Failure Number 14 Improper
Veneer installations are classified
as adhered veneer and anchored veneer.
All veneer weighing more than 15
pounds per square foot is required to be anchored veneer.
Failures occur with anchored veneer
when adhesives used, fail and when mechanical anchoring systems are not in
conformance with minimum industry standards.
Failures have occurred with adhered
veneer assemblies due to lack of coordination with the lath and plastering
contractor installing the scratch and brown coat for the tile and stone veneer
assemblies. Soaps and surfactants used in plastic cement used by a lath and
plastering contractor will bleed through and discolor limestone and marble.
Plastic cement is a weaker mix than our ANSI A108.1 requirements. The purpose
claimed by the lath and plastering contractor is to facilitate blowing the
mortar on the wall instead of using trowel applied method to be installed
through ANSI 108.1.
Lath and plastering contractors want
to install #15-screeds which serve to control shrinkage cracking of the scratch
and brown coat. The correct screed should be double casing beads over double
studs or #40 expansion joint screed when the screed is installed by the lath
and plastering contractor. The tile industry ANSI A108.1 does not address
screeds and assumes the tile and stone contractor is using wood float strips,
and removing the wood float strips and filling with caulking/sealants to work
at the expansion joint locations. Spacing for expansion joints are the same for
veneer as for horizontal assemblies.
Expansion joints are even more critical on south and west facing sides
of the building followed by the east side. The building code requires veneer to
allow for differential movement on building exteriors.
The lath & plastering
contractor wants to install stucco mesh or paper backed wire instead of 3.4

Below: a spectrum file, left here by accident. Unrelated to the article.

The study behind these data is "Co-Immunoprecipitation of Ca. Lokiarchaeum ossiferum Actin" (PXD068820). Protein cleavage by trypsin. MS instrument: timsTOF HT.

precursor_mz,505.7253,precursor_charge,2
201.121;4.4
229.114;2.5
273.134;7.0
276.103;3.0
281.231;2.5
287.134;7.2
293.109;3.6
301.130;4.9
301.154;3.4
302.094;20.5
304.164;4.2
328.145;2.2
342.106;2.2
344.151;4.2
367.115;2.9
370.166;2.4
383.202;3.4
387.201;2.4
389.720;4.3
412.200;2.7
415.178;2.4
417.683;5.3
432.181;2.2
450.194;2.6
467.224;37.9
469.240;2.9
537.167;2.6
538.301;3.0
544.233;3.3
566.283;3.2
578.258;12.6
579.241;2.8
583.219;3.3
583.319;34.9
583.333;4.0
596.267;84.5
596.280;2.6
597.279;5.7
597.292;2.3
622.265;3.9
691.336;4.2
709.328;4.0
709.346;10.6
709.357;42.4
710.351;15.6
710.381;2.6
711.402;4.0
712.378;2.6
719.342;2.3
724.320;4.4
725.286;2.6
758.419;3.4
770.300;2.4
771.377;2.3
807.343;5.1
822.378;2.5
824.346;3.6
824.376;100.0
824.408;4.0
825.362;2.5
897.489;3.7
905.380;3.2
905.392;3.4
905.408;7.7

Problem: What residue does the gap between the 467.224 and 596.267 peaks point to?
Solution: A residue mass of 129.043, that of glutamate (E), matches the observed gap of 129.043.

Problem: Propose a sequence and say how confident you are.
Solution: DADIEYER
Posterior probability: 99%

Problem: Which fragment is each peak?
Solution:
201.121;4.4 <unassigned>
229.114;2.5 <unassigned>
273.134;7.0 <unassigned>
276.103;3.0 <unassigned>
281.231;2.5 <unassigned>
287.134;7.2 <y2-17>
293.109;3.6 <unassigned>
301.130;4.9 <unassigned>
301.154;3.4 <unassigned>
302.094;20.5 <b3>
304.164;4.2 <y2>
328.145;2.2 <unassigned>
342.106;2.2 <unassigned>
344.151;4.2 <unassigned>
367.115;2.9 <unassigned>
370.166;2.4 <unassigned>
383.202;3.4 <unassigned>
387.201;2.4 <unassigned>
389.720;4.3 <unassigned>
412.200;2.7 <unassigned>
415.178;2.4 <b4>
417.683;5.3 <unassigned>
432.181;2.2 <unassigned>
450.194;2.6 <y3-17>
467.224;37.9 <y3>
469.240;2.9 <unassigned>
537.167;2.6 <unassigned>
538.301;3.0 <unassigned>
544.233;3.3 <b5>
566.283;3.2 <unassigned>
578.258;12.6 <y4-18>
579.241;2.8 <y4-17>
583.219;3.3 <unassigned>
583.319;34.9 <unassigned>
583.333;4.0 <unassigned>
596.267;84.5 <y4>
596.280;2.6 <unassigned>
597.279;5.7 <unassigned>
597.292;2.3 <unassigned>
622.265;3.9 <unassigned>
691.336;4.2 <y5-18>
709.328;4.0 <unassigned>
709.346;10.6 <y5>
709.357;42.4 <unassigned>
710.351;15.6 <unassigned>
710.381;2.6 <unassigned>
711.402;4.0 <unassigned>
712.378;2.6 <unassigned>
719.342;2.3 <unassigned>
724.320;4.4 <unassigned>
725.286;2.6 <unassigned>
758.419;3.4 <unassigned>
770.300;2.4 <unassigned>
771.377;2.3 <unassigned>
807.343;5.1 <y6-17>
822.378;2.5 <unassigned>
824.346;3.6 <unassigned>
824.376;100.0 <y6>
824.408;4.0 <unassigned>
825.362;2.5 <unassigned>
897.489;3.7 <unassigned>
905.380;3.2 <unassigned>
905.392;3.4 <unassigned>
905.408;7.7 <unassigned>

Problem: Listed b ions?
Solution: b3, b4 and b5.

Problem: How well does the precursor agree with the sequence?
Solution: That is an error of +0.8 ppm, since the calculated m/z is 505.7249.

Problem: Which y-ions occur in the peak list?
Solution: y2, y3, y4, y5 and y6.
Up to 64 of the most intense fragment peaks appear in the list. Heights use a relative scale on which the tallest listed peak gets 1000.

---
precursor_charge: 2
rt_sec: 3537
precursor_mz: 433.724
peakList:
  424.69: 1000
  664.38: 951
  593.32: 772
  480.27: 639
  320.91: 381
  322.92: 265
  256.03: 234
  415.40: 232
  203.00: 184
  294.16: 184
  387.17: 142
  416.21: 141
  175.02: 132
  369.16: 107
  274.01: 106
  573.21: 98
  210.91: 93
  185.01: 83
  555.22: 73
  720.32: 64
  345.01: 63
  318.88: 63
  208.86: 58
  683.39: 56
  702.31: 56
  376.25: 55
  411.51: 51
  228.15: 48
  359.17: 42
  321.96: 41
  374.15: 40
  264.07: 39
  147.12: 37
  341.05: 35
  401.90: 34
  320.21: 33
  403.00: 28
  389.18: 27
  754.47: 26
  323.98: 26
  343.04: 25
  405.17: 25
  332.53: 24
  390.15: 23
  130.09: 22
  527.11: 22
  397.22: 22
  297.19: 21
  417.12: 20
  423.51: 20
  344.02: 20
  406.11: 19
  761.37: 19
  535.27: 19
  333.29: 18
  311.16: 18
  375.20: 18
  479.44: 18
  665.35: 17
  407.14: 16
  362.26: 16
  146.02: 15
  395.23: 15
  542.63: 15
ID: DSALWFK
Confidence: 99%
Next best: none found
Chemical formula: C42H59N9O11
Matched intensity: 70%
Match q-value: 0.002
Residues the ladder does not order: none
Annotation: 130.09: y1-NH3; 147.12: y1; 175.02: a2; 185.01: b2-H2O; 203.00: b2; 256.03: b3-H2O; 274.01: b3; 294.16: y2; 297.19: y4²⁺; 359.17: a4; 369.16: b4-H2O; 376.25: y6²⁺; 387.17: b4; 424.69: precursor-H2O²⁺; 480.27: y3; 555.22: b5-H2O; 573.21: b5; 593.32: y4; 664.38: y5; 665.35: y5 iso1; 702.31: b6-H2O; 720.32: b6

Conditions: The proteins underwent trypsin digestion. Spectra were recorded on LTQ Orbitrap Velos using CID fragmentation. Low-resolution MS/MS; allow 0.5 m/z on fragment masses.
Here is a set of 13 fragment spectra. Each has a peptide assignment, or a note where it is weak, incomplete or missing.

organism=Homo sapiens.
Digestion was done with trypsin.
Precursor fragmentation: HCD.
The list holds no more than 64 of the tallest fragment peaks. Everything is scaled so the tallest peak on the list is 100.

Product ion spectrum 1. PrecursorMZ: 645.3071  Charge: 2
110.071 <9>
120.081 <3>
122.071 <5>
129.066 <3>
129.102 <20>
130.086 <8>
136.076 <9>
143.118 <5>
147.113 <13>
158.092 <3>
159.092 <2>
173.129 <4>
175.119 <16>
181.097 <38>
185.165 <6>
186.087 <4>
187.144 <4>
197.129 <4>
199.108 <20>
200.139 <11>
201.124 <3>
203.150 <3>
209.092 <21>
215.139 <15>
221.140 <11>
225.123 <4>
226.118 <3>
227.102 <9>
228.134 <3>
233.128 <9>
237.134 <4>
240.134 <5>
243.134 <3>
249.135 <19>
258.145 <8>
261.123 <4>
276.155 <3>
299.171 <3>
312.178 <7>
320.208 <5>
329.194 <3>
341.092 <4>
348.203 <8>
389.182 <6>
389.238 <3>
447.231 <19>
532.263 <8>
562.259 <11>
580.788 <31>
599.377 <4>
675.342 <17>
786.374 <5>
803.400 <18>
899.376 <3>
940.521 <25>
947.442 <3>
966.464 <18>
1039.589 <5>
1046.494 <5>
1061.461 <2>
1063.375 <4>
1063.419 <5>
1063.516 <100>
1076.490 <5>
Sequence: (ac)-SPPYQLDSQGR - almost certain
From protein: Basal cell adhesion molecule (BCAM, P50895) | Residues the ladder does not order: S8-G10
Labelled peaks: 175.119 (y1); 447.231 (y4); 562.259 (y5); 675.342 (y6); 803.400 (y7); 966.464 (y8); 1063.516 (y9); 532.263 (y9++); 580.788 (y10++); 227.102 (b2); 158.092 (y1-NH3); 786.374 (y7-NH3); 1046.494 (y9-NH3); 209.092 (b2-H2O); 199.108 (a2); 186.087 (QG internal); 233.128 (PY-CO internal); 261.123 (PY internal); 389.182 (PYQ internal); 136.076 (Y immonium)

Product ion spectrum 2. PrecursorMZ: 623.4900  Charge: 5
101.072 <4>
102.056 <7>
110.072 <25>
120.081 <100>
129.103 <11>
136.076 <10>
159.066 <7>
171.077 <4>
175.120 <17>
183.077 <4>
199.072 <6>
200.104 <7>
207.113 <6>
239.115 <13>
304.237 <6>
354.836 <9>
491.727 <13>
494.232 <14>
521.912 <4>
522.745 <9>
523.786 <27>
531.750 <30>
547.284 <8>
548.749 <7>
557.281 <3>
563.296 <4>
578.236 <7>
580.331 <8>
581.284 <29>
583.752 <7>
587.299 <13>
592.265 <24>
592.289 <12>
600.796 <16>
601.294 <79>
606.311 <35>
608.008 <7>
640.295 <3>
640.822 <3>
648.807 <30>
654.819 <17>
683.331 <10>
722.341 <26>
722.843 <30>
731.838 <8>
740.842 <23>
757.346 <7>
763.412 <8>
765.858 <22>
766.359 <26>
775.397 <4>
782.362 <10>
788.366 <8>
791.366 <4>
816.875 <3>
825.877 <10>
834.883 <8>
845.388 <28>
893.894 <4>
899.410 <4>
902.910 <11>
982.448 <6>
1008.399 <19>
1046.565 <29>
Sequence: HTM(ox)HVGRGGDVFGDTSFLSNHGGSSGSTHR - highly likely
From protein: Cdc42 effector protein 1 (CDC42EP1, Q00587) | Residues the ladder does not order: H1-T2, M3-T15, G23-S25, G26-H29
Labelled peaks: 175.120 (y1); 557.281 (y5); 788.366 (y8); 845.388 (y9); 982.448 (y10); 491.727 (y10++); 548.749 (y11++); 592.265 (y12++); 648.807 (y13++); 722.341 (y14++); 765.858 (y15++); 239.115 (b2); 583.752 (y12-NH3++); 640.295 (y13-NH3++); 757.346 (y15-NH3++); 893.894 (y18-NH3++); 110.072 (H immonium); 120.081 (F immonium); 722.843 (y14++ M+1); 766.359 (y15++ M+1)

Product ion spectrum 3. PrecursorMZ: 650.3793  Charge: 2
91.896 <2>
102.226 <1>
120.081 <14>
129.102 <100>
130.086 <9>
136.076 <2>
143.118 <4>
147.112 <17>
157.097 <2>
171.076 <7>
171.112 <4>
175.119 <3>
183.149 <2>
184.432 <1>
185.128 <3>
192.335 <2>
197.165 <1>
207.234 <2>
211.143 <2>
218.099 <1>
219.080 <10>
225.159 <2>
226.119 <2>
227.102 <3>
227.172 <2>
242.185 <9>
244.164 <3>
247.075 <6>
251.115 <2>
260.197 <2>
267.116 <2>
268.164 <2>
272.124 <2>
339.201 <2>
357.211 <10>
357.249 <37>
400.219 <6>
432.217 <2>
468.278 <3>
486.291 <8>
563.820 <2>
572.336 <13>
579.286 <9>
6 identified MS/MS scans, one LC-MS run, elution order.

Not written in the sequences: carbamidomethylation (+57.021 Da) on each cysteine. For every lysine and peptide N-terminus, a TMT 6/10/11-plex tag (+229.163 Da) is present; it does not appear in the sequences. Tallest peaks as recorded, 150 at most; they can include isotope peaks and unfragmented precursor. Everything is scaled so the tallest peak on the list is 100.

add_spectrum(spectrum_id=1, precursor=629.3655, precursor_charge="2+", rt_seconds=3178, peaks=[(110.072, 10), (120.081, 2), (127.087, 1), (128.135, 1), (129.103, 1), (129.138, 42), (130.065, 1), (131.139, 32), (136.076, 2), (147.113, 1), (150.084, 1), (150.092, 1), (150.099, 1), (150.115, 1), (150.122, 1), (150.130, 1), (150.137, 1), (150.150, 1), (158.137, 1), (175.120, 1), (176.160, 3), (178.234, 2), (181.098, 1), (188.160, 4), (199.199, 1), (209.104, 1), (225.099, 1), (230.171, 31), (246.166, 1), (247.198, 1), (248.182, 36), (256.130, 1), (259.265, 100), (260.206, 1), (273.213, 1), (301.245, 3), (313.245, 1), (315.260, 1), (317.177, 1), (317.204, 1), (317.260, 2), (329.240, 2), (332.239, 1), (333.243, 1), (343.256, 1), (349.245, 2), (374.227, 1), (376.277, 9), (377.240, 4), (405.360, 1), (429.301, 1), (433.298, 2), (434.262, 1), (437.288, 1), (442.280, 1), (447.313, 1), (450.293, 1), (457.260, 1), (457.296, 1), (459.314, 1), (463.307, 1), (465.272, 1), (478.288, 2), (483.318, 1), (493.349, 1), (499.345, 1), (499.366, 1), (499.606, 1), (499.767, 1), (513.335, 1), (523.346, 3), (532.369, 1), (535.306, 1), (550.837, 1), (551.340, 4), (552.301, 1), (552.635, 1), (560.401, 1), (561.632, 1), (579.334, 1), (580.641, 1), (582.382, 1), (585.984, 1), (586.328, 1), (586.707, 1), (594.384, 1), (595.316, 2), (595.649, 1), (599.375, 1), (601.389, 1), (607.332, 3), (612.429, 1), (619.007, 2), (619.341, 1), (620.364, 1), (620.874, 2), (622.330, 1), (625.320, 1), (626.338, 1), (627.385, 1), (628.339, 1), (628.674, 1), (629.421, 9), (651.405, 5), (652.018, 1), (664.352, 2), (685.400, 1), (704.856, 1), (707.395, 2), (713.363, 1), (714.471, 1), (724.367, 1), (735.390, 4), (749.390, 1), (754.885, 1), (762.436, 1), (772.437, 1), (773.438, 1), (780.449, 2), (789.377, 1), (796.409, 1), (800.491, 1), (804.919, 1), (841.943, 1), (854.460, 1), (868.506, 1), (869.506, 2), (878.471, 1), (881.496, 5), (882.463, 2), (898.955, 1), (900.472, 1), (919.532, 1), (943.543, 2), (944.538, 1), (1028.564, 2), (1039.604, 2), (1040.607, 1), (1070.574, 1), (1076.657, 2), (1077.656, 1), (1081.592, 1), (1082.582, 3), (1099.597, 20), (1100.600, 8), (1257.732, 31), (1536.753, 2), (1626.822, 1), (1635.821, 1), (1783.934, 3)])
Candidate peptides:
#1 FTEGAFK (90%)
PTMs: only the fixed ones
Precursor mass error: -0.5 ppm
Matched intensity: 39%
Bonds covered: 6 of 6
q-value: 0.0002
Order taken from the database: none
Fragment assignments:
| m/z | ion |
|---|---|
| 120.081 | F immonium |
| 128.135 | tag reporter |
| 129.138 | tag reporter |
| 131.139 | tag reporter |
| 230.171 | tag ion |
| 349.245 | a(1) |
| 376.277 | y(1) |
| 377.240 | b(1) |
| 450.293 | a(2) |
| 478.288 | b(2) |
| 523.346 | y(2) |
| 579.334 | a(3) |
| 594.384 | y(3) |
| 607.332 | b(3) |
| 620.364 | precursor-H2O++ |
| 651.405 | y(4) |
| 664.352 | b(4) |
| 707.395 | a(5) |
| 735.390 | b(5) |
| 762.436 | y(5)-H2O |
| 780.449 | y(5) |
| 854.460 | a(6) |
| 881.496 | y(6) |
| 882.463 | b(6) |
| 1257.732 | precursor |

pounds per square yard expanded metal lath attached directly to studs or 2.5
pounds per square yard attached to studs with solid backing in between the stud
and the wire reinforcement. The wire installation cannot bridge over the
expansion joint location. Where full stone pattern is being installed, the
expansion joints must be coordinated with the lath and plastering contractor
for location to accommodate the full stone tile design.
Installation of stone as adhered
veneer includes washing the back of the stone to remove dust and changing the
water being used frequently.
Where a shade range occurs with the
stone selected, pre-blend the stone prior to delivery to the site for
All veneer installations require
grout, except at expansion joint locations.
There is no building code approval
for an ungrouted installation.
If sealers are used as grout
release prior to installation of tile, brick and stone, verification is
required if the painter will be installing sealers, and if the grout release is
compatible with these other sealers.
In California Title 24 prohibits
veneer to be installed above entrance and exit doors to schools and hospitals ½
inch and thicker in dimension. All materials ½ inch and thicker above door
installations in schools and hospitals are required to be anchored veneer.
The Uniform Building Code Chapter
14 requires full bond adhesion of veneer and even states back buttering of the
tile as part of the approved requirements. References to the word “tile” in the
code includes thin-brick and stones that are installed by adhesion.
Spot mounting adhered veneer is not
Stone and tile installed on
horizontal windowsills adjacent to reflective glass require expansion joints
more often due to the thermal heat buildup from the reflective glass.
Again the reminder waterproofing of
the windowsill and positive slope for drainage is required.
Masonry and concrete walls are
required to be heavily scarified to remove contaminants such as curing
compounds and form releases prior to direct bond installation.
Accent stone used on concrete
insets require expansion joints at all locations where the accent stone abut
In some parts of the United
States, acid rain is a concern and the
selection of the stone should consider the acid rain environment.
In some parts of the United
States, freeze-thaw conditions are a concern
and the selection of the stone should consider the freeze thaw conditions.